Home > Uncategorized > Blaming the Department of Education Is A Diversionary Coverup Of DEP Regulatory Failures On Lead In Drinking Water

Blaming the Department of Education Is A Diversionary Coverup Of DEP Regulatory Failures On Lead In Drinking Water

Going down the same road of fake solutions as in the Kiddie Kollege mercury daycare scandal

Does anyone remember this 2006 outrage – the NY Times reported:

Memo Shows Agency Knew of Danger in Child Care Building

The New Jersey Department of Environmental Protection knew in 1994 that a building that later housed a Gloucester County day care center was so dangerous that state inspectors were instructed to use respirators when entering the building, according to an internal memo obtained by The New York Times yesterday.

But the site remained contaminated, and as far as the department knew, unoccupied, until inspectors visited it in April and found that Kiddie Kollege, a day care center serving children as young as 8 months old, was operating in the building. Yet the center, which is in Franklin Township, was allowed to remain open for more than three months, until state environmental investigators determined in late July that the site was still contaminated. …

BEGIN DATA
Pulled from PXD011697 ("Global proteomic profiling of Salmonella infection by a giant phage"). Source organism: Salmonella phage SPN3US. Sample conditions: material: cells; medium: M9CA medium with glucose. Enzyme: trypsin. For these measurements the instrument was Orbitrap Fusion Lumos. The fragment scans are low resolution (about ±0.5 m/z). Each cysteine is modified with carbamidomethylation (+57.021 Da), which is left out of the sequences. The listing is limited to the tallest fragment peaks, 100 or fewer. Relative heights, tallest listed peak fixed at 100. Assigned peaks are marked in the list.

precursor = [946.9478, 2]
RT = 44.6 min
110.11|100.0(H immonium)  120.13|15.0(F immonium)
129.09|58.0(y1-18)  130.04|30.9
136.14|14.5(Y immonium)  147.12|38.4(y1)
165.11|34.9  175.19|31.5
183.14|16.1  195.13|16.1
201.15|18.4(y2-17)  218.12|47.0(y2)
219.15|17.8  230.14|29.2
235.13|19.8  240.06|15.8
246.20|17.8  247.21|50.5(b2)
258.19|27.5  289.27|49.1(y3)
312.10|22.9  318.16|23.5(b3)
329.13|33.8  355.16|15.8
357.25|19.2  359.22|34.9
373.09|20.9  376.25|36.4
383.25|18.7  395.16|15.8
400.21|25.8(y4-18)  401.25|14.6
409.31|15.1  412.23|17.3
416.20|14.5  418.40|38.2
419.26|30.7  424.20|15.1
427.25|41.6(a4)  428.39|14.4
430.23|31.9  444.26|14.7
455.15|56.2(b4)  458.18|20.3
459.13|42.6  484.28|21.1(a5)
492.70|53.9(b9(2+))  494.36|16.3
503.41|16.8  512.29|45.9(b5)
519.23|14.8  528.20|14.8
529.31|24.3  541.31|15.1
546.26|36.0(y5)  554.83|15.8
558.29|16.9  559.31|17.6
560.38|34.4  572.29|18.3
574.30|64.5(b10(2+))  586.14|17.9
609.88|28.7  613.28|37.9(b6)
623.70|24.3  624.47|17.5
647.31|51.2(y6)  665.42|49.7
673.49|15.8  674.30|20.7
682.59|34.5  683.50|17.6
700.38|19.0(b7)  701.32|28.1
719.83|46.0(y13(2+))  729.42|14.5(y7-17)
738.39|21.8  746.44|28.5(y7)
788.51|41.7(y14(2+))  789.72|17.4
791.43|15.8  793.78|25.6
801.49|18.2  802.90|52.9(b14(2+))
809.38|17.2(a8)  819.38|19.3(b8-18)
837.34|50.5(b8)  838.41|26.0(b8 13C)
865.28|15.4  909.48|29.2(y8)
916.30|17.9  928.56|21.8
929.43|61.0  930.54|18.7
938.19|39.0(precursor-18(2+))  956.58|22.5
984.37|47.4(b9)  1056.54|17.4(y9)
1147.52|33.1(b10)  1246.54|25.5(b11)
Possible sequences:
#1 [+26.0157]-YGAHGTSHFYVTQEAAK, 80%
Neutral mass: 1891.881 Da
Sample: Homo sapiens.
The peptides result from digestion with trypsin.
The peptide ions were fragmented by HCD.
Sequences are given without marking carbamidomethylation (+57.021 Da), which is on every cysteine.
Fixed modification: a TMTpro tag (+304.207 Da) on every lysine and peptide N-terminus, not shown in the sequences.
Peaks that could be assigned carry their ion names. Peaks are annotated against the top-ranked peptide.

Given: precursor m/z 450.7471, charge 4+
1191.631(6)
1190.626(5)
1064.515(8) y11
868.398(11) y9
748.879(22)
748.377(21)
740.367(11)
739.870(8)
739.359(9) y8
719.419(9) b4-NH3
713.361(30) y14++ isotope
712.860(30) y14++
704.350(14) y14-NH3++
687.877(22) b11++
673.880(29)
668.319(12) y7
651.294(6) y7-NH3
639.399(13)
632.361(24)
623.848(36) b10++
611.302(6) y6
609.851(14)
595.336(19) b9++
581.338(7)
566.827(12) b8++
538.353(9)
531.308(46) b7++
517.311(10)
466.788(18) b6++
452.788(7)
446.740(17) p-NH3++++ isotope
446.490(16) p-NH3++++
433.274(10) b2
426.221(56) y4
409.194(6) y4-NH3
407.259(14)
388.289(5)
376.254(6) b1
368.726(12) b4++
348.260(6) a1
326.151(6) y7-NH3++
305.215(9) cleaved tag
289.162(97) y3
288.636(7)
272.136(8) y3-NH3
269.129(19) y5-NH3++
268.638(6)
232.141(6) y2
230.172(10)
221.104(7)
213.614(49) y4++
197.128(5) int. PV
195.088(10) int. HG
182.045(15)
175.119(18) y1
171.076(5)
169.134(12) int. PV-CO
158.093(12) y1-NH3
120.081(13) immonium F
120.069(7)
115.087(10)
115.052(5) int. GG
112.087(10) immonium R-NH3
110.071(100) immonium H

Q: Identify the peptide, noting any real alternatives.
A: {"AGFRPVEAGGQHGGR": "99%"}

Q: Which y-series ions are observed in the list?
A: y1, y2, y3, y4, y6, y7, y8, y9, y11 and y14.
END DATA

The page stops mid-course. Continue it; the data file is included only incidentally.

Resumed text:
The internal memo, dated Oct. 12, 1994, said “Level C at a minimum is required for entry into the building,” meaning respirators were required, said Bill Wolfe, a former department employee who is the director of New Jersey Public Employees for Environmental Responsibility, a watchdog group that provided a copy of the memo.

In that case, the focus and legislative and regulatory reform agenda was diverted to the Department of Education’s daycare center certification program, not the total breakdown of DEP regulatory oversight of the toxic site remediation program. Even DEP was forced to admit:(NY Times)

A timeline released by the state’s Department of Environmental Protection describes how a series of missed opportunities and incomplete communications over the past 12 years put children at risk.

This diversion was engineered by powerful corporate polluters, who would be subject to stricter DEP regulatory oversight and huge new financial and legal liabilities for the risks of “vapor intrusion” into buildings.

Instead of addressing those real problems, fake daycare licensing solutions were crafted and DEP failures continued and as a result people were needlessly poisoned for years.

Well, we’re heading down exactly the same road in responding to the lead in drinking water crisis.

NJ Spotlight today reports on the “Lead Roundtable”, see: